Asphalt milling machines are used to remove road asphalt in wide sections. It has been awhile since I’ve had the opportunity to perform air monitoring for silica on these operations. However, my experience in the past tells me that they can produce a lot of respirable silica dust. I snapped this picture while I was driving (I was going slow, but yea- probably not safe) on a road crew working.  I didn’t capture the cloud of dust hitting the sunlight, but it was a beautiful/scary sight.

The drums on the asphalt machines have many sharp teeth. The drum is lowered onto the asphalt surface and basically chews up the asphalt while carrying it to a belt. As you can imagine, the drum gets really hot. Water is kept on board the milling machine to cool the drum.  The theory is that the drum is wet, so the silica issue must be at a minimum.  I have found really high exposures to airborne respirable silica during this process. I believe due to the water NOT being directed at the cutting teeth.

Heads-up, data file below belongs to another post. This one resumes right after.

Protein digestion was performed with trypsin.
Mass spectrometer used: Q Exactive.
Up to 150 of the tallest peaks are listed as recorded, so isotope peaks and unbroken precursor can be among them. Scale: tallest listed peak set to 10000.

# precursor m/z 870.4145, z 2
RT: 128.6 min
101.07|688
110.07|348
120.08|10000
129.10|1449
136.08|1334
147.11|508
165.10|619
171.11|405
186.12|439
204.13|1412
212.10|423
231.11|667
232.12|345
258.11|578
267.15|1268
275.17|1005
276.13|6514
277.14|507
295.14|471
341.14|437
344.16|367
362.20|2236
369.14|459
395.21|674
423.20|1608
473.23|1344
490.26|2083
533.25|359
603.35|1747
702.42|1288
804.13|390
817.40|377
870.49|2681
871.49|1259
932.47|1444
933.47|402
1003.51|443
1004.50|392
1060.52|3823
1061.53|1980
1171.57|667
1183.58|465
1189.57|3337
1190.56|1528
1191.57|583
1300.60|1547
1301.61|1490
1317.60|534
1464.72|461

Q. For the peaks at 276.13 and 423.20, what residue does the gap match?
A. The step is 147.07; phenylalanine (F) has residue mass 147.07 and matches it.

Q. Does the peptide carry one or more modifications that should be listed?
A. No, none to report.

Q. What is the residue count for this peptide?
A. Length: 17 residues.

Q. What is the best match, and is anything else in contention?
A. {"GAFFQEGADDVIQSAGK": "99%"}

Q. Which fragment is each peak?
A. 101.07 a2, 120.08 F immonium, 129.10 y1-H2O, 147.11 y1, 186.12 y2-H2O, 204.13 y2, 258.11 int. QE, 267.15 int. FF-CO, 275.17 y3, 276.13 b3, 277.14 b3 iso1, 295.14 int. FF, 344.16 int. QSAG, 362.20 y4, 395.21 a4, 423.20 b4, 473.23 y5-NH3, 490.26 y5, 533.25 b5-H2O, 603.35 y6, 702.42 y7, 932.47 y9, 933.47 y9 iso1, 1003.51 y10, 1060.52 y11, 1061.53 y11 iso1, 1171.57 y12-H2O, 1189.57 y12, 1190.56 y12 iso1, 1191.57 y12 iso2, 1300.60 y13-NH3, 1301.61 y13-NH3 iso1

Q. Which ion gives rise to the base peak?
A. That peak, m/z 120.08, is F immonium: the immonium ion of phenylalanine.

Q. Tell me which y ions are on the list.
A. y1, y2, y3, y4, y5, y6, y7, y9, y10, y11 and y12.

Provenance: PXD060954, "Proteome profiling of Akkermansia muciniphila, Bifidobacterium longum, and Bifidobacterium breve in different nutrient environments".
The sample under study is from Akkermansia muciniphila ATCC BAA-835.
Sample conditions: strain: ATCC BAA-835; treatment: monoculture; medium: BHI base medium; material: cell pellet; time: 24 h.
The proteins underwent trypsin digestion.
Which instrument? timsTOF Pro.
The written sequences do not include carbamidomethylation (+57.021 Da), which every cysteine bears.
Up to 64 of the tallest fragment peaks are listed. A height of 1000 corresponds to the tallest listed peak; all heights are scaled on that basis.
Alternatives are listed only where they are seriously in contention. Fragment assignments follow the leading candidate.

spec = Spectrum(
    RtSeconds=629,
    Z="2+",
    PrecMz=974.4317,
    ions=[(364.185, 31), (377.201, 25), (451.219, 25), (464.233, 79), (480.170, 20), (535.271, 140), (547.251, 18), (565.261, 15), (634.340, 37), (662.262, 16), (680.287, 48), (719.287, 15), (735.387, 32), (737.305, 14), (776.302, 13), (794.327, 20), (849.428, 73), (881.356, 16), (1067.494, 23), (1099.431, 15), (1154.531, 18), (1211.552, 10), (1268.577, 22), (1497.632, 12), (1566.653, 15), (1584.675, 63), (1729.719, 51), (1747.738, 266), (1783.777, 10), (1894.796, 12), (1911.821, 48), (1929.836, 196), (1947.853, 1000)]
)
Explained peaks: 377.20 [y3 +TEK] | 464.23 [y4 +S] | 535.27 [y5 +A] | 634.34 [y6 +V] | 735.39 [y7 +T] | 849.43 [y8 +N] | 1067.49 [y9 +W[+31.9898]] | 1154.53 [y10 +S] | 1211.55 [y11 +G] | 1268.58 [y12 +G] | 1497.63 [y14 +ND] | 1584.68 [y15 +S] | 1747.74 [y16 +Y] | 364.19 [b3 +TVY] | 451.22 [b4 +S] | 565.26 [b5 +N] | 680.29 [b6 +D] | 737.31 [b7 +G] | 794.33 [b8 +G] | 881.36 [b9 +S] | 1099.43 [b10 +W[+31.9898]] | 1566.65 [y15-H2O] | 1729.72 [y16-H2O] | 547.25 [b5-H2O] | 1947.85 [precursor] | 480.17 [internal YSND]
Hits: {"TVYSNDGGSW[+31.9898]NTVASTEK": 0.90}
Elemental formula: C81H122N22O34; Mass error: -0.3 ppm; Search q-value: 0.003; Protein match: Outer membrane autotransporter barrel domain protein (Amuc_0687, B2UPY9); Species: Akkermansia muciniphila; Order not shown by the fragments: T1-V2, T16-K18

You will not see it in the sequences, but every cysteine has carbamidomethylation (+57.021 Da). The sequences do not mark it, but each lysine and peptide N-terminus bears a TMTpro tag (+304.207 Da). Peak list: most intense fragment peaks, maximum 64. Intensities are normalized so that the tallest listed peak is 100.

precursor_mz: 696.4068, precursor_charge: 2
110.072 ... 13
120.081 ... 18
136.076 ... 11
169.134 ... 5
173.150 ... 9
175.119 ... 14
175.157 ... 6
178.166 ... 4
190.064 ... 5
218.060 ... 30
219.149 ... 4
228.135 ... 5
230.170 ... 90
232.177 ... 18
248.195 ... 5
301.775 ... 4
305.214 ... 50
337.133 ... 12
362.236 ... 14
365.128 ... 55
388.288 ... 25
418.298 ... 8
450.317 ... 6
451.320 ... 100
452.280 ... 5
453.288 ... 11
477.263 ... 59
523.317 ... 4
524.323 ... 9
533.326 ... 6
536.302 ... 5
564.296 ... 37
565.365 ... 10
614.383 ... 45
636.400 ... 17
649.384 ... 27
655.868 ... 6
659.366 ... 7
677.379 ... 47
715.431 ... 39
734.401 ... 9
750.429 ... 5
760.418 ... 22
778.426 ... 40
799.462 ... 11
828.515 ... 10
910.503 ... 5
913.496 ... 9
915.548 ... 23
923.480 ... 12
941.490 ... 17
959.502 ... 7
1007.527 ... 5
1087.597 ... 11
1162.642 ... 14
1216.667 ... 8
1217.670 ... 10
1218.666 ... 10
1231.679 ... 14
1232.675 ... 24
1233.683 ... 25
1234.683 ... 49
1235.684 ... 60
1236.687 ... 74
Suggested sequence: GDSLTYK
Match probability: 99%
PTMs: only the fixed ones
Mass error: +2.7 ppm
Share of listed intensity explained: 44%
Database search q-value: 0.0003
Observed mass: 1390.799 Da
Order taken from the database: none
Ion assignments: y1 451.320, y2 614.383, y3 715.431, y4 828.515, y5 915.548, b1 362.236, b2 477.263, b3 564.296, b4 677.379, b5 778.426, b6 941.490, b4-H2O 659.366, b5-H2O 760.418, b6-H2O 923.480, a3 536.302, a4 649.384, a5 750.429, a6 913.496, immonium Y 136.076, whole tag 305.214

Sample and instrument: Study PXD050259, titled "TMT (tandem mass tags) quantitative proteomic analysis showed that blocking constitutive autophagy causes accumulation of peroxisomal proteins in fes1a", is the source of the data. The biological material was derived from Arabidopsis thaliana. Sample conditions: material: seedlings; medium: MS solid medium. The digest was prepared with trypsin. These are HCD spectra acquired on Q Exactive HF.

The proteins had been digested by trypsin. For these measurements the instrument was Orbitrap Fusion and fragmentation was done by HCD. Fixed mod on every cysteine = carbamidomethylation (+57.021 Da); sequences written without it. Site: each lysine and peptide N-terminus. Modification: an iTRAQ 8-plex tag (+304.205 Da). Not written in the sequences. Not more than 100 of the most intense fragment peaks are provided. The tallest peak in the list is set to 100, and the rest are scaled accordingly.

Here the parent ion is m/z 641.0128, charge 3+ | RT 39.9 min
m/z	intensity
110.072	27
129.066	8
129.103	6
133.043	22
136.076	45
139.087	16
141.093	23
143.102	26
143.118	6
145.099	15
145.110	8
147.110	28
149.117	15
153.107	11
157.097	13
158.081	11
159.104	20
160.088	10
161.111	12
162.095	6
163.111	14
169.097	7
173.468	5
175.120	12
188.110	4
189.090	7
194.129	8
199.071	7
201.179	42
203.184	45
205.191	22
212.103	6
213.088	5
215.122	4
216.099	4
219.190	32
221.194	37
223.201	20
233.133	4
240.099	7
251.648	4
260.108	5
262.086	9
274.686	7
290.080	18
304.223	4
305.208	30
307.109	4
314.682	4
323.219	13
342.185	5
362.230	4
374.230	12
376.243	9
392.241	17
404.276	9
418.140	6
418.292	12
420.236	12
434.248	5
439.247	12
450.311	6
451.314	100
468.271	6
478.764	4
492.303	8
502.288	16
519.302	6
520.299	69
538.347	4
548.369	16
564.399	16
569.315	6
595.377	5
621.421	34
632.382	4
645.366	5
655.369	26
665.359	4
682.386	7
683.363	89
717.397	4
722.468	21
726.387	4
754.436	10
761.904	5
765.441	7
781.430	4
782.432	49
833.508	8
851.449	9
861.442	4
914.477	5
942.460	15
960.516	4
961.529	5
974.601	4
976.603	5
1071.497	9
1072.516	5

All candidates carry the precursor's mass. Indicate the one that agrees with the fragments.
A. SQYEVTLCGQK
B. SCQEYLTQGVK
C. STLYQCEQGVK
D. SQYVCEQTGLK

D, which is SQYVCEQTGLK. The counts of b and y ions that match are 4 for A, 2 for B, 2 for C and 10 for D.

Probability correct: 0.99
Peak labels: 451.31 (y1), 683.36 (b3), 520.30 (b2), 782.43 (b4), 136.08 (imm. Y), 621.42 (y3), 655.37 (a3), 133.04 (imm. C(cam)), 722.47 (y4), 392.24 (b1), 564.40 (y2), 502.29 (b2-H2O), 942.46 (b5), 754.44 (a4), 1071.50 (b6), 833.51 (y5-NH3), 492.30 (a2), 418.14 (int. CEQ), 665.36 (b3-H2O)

The solution? Unfortunately, I don’t have an easy one. For starters, I’d make sure the water is directed at the point of cutting (which can vary from day to day). Respirator are not really an option. The road crew must communicate with each other and doing this with a respirator is extremely hard. The noise from these operations is also very high and most crews have ear muffs with communication head-sets.

I would love to hear your comments on engineering solutions to this issue. I don’t believe there is much research going into this issue.